With three weekends in Val d’Isere, plus racing in Canada, Italy and Austria, the FIS Alpine Skiing World Cup moved up a gear in the last month.
The speed season finally opened on the first weekend of December, with Val d’Isere replacing Beaver Creek for the men and Lake Louise hosting the women. These events also marked the introduction of new start order rules for World Cup downhill and super G races. For the first time, the top competitors get to choose their own bib numbers. Those athletes ranked in the top ten get to choose odd numbered bibs from 1-19, with even numbered bibs going randomly to the next ten ranked athletes. The new rules are designed to encourage television viewers to tune in for longer, by spreading the top racers further through the start list than previously.
Norway had a great opening weekend in Val d’Isere, with Kjetil Jansrud winning both Friday’s Super G and Satuday’s Downhill. His teammate, Aksel Lund Svindal, also gained two podiums with a second in the Super G and a third in the Downhill. Italy completed the top three in both races, with Dominik Paris taking Friday’s third place and Peter Fill coming in second on the Saturday. Sunday saw a return to the technical events with hosts France gaining four out of the top five spots in the GS. Mathieu Faivre gained his first victory, beating Austria’s Marcel Hirscher into second, while Alexis Pinterault took third.
Over in Lake Louise, the weekend belonged surprisingly to Ilka Stuhec. Starting back at 29th, the relatively unknown Slovenian took her career first podium to win the opening downhill of the season on the Friday. Italy’s Soffia Goggia and Sweden’s Kajsa Kling took second and third, both gaining the second podium of their careers. Stuhec continued her new found form the following day, winning the season’s second downhill, and the second podium and victory of her career. Lara Gut of Switzerland and Miklos Edit of Hungary came in second and third. The season’s first Super G on the Sunday gave Lara Gut a first place. Lichtenstein’s Tina Weirather came second and Soffia Goggia took her third podium by coming in third.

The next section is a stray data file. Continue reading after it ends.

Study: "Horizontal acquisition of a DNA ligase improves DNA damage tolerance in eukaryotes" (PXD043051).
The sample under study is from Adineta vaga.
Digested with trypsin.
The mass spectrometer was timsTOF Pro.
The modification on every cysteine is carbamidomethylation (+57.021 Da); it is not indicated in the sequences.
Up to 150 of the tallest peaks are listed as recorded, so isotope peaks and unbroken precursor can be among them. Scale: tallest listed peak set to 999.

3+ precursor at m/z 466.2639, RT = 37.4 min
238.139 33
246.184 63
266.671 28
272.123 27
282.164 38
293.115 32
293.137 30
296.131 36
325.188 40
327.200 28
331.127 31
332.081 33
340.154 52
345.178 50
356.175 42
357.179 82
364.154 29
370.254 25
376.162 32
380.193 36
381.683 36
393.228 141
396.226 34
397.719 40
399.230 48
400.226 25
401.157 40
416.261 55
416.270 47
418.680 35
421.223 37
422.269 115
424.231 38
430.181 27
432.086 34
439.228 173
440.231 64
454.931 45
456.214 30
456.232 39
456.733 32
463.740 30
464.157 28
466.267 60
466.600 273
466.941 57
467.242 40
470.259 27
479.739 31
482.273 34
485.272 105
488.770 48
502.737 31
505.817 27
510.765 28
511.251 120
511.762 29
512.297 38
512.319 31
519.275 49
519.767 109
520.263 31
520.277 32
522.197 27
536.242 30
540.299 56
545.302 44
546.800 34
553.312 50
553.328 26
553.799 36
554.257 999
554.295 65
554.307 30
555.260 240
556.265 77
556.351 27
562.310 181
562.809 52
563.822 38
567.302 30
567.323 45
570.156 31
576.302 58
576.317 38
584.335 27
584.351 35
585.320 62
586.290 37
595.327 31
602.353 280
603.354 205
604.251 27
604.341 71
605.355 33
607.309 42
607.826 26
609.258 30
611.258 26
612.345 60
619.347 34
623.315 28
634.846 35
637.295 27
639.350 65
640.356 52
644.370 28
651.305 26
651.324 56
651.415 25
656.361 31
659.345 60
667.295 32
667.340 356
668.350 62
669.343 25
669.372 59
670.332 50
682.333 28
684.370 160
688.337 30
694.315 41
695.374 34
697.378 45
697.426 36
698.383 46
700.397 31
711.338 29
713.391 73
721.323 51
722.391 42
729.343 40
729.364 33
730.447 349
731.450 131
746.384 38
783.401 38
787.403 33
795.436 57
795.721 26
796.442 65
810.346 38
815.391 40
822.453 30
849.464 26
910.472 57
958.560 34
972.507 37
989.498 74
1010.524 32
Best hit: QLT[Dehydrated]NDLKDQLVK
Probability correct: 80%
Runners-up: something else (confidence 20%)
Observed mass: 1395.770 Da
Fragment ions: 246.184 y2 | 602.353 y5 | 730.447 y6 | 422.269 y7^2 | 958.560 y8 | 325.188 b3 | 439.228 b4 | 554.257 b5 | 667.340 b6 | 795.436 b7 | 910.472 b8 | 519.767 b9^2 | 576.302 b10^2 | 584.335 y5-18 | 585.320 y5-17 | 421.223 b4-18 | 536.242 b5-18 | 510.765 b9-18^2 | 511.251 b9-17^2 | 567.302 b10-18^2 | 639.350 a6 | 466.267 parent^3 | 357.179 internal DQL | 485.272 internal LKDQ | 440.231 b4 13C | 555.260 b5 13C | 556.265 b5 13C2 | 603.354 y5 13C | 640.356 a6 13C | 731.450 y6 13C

Back in Val d’Isere, the Criterium de la Premier Neige took place the following weekend. This event is older than the World Cup itself, dating back to 1955. The action moved from the ‘OK’ course to the steeper Face de Belvarde for two days of technical racing, starting with GS on Saturday 10th December. Alexis Pinterault and Marcel Hirscher maintained their GS form, taking first and second place respectively, while Norway’s Henrik Kristoffersen took third. After a difficult start to the season, Kristofferson capitalised on his first podium of the winter by winning the slalom the following day. Marcel Hirscher took yet another second place and Russia’s Alexander Khoroshilov was placed third.
The women moved to Sestriere in Italy for another technical weekend. Saturday’s GS saw an incredibly tight race where just five hundredths of a second separated the top four racers after the first run. Frenchwoman Tessa Morley came from joint third to take first, saying she had been inspired by countryman Alexis Pinterault’s win in Val d’Isere that morning. Soffia Goggia gained another podium in second and Lara Gut came third. Sunday’s slalom was less tight, with Michala Schiffrin winning by over a second in a discipline where she is looking unbeatable. Slovakia’s Veronika Velez Zuzulova and Switzerland’s Wendy Holdener completed the podium.
It was the women’s turn to ski Val d’Isere on 16th December for the first Alpine combined race of the winter. All three top spots were taken by first time skiers in the discipline, two of whom are fast becoming familiar names. Ilka Stuhek took her third win, and third podium, of both the season and of her career as a whole. Switzerland’s Michelle Gisin took second and Soffia Goggia gained yet another podium in another discipline in third. Stuhek continued her winning form in the downhill on the 17th, taking her third downhill win of the season and winning a cow for the victory in a Val d’Isere tradition. Cornelia Huetter of Austria was second and Goggia was on the podium again in third. In the third and final day of racing, Lara Gut came first in the super G after DNFs in the previous two races. Tina Weirather came second and Elena Curtoni of Italy third.